As with anything in life, misconceptions and myths are passed down and accepted as truth because nobody stops to think about challenging the status quo.
When you’re first diagnosed with a condition like type 2 diabetes, there are countless thoughts running through your head, many of them including “should’ve, could’ve, would’ves” and a long queue of other regrets. The way diabetes is often presented paints a pretty bleak picture—you couldn’t have avoided this, it’s in your DNA, you put yourself in this irreversible position because of the lifestyle choices you made ten years ago, and the list goes on and on.
Between the information your health care provider gives you and the countless articles you find on questionably reputable sites while perusing the web, it can definitely be hard to separate fact from fiction. The great thing about myths, though, is that they can easily be busted. So let’s take a look at some of the most common misconceptions about type 2 diabetes so that we can finally put a handful of these myths to rest once and for all.
Myth 1: Blame Your “Bad” Genes.
The thing about this myth is that, although it has been said thousands of times to countless patients, there is no definitive evidence that proves type 2 diabetes is linked to any specific gene. Even if there were a specific gene responsible for the condition, it would only affect a small segment of the diabetes population.
The reason behind this myth’s popularity is the attitude it produces. Of course, finding the root cause of a chronic condition like diabetes will prove to be a lot of work. Mainstream practitioners will often throw your genes under the bus because any patient will resign themselves to the diagnosis. If it’s in your genes, there’s nothing you can do about it, right? It’s important to bust this myth so that diabetics can feel empowered to take control over their health; otherwise, giving up can be destructive for morale and overall health.
Myth 2: Blame the Scale.
Although there is a correlation between being overweight and developing type 2 diabetes, your weight is not necessarily a cause. As many functional medicine practitioners know, being overweight can often be a symptom of a deeper, underlying issue. Just like uncontrollable glucose levels, being overweight is a sign that something else in the body is malfunctioning.
If weight was the issue, how would we explain the overweight individuals who have escaped their “destined” diabetic fate? How would we explain those with a healthy BMI who found themselves suffering from the same diagnosis?
But as mentioned before, it’s easier to state a cause then scavenging for the actual cause, so this particular myth is definitely a chart-topper when it comes to the popular excuses.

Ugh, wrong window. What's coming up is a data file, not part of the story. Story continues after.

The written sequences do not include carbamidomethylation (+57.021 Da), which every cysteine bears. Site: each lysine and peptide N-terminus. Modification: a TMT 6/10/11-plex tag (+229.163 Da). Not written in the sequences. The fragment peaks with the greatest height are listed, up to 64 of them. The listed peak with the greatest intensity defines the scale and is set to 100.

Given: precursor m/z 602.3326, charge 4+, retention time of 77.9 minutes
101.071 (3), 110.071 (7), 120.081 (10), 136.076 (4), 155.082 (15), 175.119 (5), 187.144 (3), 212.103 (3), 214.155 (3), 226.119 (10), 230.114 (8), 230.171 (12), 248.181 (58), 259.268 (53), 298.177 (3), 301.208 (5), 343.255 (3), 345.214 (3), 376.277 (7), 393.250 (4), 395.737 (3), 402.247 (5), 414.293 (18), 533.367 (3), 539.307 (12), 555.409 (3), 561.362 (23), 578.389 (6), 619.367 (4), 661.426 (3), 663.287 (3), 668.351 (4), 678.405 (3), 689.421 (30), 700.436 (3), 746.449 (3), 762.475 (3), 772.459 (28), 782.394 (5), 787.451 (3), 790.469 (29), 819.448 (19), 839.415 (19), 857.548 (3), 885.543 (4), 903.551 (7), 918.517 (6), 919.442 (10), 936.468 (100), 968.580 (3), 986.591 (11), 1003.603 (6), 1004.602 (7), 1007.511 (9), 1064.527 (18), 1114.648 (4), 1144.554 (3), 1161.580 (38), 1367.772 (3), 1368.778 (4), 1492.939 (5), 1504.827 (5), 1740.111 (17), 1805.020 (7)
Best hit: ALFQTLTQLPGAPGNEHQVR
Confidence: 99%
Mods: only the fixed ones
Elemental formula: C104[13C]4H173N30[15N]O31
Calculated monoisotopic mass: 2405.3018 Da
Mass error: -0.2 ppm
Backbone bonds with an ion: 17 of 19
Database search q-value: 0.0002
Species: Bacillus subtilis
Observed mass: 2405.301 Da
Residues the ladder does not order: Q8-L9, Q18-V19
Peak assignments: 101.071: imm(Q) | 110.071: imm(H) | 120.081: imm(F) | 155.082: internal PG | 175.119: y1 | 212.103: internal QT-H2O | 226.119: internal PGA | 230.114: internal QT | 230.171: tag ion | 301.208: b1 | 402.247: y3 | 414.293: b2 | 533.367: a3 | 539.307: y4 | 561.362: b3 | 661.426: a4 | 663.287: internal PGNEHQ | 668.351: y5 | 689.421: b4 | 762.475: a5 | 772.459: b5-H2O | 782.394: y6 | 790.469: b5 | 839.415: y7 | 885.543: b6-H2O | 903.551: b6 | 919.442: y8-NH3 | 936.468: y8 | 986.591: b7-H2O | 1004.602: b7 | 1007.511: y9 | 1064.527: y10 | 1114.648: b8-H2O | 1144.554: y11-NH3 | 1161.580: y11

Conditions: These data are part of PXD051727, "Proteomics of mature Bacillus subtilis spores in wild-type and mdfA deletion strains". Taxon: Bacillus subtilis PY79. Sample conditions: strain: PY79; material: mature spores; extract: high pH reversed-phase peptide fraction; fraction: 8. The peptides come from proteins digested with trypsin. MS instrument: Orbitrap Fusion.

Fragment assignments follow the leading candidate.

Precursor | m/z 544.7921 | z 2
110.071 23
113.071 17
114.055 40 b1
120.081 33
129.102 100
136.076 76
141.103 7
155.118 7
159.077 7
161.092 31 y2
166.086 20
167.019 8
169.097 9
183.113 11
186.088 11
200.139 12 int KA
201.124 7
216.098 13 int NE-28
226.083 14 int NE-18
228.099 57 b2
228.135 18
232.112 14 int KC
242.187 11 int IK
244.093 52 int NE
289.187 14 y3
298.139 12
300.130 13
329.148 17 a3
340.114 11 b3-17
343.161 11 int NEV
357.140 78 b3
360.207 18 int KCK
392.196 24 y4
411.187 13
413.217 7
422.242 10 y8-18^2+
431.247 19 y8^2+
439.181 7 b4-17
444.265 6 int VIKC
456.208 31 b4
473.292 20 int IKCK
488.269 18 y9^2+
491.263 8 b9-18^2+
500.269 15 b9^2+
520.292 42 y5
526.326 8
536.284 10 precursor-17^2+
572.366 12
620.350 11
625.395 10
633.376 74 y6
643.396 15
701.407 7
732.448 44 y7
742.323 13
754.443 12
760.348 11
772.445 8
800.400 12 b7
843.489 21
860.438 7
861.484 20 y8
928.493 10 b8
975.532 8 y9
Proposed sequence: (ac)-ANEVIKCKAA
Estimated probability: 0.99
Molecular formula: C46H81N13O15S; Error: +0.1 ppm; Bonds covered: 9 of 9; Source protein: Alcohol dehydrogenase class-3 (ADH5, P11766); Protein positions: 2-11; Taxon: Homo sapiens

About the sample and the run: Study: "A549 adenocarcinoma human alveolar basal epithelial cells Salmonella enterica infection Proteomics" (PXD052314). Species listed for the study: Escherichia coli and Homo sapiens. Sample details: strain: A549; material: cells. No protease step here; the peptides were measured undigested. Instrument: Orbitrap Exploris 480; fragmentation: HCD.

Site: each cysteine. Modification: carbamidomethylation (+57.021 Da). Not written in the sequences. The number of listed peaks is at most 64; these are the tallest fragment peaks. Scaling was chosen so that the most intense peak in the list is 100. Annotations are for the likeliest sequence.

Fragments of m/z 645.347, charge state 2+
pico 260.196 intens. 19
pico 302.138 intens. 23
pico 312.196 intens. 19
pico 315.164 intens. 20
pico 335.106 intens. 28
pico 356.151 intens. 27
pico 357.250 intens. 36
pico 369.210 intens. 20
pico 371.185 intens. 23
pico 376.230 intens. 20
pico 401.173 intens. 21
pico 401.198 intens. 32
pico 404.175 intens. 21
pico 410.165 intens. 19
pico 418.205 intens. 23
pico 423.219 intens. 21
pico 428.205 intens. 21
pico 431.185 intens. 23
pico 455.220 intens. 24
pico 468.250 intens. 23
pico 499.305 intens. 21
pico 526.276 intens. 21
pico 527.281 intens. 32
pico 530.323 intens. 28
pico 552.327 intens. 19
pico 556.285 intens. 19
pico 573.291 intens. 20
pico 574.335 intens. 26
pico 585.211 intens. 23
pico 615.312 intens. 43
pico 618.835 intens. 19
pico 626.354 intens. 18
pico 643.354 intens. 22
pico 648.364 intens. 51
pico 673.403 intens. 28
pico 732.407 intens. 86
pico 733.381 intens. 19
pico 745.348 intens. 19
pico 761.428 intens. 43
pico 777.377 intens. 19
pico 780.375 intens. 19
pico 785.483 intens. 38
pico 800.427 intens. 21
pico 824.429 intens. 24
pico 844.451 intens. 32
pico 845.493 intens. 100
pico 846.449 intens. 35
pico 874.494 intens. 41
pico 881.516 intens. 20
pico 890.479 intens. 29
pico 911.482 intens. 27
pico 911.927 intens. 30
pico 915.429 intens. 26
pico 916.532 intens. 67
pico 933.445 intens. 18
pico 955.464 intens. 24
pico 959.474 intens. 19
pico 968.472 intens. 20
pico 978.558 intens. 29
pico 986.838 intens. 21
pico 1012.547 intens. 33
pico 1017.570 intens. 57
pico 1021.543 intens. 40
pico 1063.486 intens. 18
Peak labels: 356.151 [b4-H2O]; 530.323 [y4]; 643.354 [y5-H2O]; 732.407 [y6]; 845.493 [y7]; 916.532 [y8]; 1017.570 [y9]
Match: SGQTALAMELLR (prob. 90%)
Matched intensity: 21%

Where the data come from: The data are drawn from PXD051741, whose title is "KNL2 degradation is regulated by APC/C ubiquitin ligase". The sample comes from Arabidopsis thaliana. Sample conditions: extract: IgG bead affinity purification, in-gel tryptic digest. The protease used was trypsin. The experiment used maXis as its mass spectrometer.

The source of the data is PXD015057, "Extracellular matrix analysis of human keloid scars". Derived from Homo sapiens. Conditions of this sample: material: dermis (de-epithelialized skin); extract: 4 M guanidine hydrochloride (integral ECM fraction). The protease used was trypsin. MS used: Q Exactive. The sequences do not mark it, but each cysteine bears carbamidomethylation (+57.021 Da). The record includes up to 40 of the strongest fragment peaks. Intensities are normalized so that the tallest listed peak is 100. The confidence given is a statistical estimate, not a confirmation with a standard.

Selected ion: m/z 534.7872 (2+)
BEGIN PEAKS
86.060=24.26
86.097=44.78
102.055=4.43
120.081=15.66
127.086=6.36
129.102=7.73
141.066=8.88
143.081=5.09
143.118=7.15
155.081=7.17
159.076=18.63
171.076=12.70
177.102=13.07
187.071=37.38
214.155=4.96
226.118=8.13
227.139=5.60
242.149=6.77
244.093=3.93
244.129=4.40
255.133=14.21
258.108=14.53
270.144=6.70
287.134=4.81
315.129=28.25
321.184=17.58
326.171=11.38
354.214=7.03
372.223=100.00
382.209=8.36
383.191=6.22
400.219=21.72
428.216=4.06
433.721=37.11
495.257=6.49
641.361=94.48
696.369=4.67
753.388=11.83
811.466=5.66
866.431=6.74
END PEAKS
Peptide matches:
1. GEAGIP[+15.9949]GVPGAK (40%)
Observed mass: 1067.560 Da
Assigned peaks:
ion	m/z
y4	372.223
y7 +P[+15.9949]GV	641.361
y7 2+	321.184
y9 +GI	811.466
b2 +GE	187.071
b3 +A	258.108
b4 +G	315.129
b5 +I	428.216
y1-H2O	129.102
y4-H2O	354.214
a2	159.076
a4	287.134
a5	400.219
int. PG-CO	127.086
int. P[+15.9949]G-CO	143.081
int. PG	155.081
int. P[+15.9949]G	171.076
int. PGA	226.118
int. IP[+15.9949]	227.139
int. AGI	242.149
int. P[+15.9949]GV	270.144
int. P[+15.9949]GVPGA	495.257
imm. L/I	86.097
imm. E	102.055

Myth 3: Blame Your Nonexistent Gym Membership.
This is a very common myth that serves as both a cause and cure in that practitioners will often say that a lack of exercise leads to a type 2 diabetes diagnosis, but they will also instruct the newly diagnosed patient to begin an exercise regimen.
This is a very classic situation in mainstream medicine. Functional medicine practitioners, however, realize that while exercise may help some patients keep their symptoms at bay, exercise (or lack thereof) is not a causative factor of diabetes, nor will it serve every diabetic the same way.
For some patients, an intense exercise regimen may actually put more stress on the body and end up doing more harm than good.
Myth 4: Blame Your Faulty Pancreas.
The most famous myth is probably the one that blames your pancreas. While it is true some type 2 diabetics’ bodies can’t produce adequate levels of insulin, there is a significant portion of the diabetic population that have no problem producing it.
The relationship between insulin and diabetes is not the lack of insulin, but rather the diabetic body’s inability to effectively utilize the insulin it produces. This particular myth might even be the most dangerous out of them all, as it typically leads to insulin therapy treatments. While these will help the diabetics who don’t produce enough insulin, injecting more insulin into a body that already produces enough can actually cause some long-term health issues and exacerbate already frustrating symptoms.
When it comes down to it, the only things these myths can diagnose is a bad case of laziness. The issue with these myths is that they assume each diabetic is exactly the same—that the treatment doesn’t have to suit the individual, just the condition. The only reason some mainstream practitioners perpetuate these myths is so that they can avoid having to dig deeper and deconstruct the condition to find the real cause.
But let this be a cure. It’s time to stop accepting these myths as fact. Let’s bust the myths so we can beat this disease.